And then it was pretty eh for the rest of the show. We liked that they used Pink Elephants for the Heffalumps and Woozles song, and seeing them march upside-down along the walls of the castle was kind of cool. But other than that, we never really cared much about their projection mapping technology, and a lot of the footage seemed like it was recycled straight from World of Color and/or Mickey and the Magical Map, which might be okay anyway except that we're not big fans of either of those shows, either. There was also the problem in that we weren't sure if we should watch the show on the castle or the show in the sky (the actual fireworks). It was hard to watch both at the same time, so I mostly ended up watching the castle. Athena made a concerted effort to watch the fireworks instead, but she had to concert her efforts so much that she didn't have enough mental capacity left to process the fireworks. But she liked that they used the heart-shaped fireworks for See the Light (during which they of course project images of the lantern scene on the castle, and it looked strangely low-definition; I think that might be because of the castle's walls' texture, but that doesn't change the fact that I wasn't really impressed by that visual effect).
For the big climax, they reenacted the initiation scene from Finding Nemo, which might have been more super awesome if we were bigger fans of Finding Nemo, but on the other hand, it's not like Nigel is in that scene anyway. The climax did use flamethrowers and they made the Matterhorn look like a volcano, but musically and choreographically, it wasn't all that impressive. Also, Nemo making it through the ring of fire didn't really come across. They just had this little Nemo thing (a puppet, I guess?) use Tinkerbell's flight wires to "swim" up toward the Matterhorn a little ways, and then he swam back? I guess. And then they had a finale without even bringing Tinkerbell back. We just found it all underwhelming.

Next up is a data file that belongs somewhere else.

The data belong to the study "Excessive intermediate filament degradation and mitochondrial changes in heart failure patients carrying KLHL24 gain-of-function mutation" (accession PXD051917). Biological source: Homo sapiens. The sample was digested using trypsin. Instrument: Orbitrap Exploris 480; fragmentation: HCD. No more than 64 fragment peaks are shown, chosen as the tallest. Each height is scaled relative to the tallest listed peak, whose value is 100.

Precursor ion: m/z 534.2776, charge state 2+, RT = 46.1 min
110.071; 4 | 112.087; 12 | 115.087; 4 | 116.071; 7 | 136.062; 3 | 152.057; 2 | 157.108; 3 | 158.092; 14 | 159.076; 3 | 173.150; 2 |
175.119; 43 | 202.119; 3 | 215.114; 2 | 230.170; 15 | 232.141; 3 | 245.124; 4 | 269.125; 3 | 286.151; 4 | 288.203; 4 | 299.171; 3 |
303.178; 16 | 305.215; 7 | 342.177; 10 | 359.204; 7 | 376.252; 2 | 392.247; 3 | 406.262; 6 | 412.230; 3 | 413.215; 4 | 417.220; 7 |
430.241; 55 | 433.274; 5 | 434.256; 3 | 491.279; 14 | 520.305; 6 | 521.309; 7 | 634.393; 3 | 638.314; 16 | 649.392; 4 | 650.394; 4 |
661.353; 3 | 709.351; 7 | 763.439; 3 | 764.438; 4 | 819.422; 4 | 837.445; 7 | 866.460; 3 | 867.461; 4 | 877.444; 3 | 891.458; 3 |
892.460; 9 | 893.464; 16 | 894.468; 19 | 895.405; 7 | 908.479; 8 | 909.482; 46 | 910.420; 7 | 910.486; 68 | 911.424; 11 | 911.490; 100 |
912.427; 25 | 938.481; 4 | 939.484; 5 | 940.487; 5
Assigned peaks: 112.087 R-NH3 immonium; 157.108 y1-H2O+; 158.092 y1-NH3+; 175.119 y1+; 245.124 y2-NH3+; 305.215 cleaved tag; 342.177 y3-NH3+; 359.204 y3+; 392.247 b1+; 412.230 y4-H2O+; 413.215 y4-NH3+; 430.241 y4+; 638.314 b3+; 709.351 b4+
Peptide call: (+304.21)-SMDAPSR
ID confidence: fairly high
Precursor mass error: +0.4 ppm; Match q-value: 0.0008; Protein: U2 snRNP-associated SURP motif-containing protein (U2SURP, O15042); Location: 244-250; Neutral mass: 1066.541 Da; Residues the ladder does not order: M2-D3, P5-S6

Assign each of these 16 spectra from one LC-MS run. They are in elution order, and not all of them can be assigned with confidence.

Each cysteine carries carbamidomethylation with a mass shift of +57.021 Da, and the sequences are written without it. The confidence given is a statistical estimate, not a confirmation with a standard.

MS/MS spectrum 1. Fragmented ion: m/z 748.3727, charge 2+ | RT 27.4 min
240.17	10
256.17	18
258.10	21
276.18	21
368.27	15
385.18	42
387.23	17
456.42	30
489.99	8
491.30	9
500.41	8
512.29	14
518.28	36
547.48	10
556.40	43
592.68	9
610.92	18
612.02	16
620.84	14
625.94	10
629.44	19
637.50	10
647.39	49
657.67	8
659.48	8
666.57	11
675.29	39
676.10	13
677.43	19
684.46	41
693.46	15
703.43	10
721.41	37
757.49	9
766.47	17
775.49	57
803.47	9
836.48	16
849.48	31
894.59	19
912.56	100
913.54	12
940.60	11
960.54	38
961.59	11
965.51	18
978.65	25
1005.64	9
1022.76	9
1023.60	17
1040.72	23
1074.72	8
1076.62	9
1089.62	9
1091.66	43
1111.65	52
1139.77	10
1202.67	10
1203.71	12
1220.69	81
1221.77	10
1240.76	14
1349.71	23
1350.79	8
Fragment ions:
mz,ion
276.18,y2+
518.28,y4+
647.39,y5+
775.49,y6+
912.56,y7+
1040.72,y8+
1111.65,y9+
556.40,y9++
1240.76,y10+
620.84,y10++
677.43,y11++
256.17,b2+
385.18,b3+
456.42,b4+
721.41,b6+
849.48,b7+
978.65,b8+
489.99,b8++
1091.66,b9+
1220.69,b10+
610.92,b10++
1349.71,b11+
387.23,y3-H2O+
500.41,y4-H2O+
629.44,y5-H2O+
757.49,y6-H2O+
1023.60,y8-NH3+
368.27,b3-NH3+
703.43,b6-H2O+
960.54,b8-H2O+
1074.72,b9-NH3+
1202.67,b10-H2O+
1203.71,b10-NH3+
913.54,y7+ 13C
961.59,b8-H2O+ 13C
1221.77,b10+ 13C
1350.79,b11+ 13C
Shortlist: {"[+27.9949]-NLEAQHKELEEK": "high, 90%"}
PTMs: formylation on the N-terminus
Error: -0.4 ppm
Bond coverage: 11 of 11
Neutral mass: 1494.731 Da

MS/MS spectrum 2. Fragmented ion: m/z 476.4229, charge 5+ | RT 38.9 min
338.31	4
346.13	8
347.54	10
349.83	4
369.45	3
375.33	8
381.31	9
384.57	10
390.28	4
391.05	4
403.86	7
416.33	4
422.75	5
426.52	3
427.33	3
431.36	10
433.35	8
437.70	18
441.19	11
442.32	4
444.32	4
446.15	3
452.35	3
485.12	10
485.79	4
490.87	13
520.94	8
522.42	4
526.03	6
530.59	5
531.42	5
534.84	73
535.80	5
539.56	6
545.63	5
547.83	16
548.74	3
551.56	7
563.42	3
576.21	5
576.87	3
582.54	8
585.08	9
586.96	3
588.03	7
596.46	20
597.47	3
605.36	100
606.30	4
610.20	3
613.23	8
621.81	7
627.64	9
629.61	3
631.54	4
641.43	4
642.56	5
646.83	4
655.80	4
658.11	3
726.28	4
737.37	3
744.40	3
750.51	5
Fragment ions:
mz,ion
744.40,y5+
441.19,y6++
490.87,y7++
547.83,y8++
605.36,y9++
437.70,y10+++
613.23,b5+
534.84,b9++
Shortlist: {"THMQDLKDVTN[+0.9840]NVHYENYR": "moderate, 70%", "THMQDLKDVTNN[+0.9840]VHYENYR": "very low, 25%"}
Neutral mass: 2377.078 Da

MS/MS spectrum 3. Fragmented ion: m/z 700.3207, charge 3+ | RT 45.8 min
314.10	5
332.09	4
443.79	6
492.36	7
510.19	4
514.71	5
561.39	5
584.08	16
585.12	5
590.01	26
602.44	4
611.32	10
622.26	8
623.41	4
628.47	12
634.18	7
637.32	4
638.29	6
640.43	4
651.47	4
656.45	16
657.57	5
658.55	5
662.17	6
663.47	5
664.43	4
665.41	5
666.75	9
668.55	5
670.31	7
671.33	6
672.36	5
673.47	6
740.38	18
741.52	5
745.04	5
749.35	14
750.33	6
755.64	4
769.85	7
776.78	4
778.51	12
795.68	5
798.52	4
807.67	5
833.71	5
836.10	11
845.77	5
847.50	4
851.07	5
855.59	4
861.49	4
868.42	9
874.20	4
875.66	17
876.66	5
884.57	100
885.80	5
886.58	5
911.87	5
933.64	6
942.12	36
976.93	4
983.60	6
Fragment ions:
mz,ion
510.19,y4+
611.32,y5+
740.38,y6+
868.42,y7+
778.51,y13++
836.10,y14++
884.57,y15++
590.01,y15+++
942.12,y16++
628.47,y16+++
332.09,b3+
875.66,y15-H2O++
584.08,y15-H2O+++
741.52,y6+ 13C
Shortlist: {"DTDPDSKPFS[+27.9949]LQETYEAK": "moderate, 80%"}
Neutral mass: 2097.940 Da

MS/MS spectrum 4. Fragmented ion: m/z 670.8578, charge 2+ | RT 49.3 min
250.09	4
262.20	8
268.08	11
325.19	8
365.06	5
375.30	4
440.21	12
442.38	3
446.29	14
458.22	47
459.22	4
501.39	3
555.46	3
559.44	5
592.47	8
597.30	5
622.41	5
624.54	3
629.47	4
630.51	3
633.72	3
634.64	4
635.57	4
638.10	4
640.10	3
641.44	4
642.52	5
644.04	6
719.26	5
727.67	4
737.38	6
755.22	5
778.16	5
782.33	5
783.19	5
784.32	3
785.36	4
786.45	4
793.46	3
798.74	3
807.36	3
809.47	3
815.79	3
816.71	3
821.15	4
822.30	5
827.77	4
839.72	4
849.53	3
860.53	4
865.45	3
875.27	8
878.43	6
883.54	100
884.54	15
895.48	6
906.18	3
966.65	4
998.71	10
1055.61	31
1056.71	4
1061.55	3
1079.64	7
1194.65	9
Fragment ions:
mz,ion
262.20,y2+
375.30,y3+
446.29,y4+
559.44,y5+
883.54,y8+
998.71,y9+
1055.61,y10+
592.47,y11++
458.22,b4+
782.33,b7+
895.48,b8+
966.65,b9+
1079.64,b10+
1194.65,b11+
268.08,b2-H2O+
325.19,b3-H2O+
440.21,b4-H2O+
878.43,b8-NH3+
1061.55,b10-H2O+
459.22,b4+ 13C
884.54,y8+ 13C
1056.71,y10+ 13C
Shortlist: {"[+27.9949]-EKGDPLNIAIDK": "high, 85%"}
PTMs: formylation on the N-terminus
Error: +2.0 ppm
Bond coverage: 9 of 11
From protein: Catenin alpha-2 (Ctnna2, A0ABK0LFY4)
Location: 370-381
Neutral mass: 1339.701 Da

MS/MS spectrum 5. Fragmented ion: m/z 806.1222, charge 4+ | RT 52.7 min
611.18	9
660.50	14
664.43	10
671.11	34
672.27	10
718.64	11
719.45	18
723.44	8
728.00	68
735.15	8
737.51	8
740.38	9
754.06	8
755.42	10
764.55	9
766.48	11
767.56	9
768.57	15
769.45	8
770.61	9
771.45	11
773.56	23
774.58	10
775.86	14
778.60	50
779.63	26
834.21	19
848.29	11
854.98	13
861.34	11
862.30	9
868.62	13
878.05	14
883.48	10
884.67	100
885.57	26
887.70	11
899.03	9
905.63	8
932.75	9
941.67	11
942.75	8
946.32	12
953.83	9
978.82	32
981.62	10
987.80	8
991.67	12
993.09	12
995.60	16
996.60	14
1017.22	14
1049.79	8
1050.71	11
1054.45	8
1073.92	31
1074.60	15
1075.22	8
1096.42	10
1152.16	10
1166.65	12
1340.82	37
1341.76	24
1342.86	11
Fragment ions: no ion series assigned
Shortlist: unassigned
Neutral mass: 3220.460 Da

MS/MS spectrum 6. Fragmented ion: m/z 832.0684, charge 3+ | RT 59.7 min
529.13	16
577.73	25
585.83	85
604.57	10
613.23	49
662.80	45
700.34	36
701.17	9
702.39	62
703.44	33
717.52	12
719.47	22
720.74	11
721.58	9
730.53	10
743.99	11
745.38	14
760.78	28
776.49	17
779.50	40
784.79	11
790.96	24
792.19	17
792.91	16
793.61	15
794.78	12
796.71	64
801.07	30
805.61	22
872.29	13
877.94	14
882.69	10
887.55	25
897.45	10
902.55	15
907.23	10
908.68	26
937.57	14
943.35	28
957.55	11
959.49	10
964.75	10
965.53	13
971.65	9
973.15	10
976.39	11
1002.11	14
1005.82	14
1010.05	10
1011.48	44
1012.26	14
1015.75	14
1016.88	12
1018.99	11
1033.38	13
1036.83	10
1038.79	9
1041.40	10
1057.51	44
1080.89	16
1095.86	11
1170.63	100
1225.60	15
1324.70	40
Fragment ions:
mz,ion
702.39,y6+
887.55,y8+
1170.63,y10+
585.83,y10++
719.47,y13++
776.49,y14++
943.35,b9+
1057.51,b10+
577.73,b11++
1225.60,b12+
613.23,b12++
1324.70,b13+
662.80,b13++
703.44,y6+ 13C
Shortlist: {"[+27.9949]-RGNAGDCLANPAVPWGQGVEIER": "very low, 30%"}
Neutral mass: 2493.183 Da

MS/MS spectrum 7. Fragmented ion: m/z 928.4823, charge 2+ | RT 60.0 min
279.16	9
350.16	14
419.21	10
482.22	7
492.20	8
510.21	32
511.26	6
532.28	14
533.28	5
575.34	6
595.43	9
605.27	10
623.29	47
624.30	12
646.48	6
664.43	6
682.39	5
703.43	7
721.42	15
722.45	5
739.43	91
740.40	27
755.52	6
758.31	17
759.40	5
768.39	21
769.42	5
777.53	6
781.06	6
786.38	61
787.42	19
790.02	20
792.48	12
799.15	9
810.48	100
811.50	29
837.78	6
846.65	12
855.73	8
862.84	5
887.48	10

So we were in a bit of a huff that the fireworks weren't better, and then came the worst part! We decided to hang out for a while to let the crowds die down before trying to make our way out of the park, but after several minutes the madness hadn't ebbed, so we decided to brave it after all. It wasn't until we finally made it outside (after a somewhat harrowing experience--seriously, I remember going through Adventureland after Fantasmic! let out, and it was probably the same, but on a much smaller scale, and there weren't quite so many strollers) that we realized where everything went wrong. California Adventure closed. At the same time the fireworks were ending.
The general trend is that people in California Adventure try to get the most out of their tickets by going to Disneyland after it closes, and people in Disneyland try to leave Disneyland once the fireworks are over. So in other words, we have two park-closing crowds (the biggest crowds of the day, other than maybe at opening) converging in opposite directions and it all adds up into a big nightmare. Is it an oversight in planning? Or is there some sinister motive behind it all? I don't know, but what I do know is that I'll be loathe to stay at Disneyland past six o'clock for a long time now. ...We'll see what happens on Monday.
And there you have it. In summary (as if you expected any differently), we weren't impressed.
Today I'm thankful for getting to see the fireworks (even if we didn't like them that much), surviving the crowds, getting to try the Big Thunder Mountain Railroad comic (I'd be willing to buy more), finishing our first draft of Say I Love You, and getting to watch Reign Storm tonight.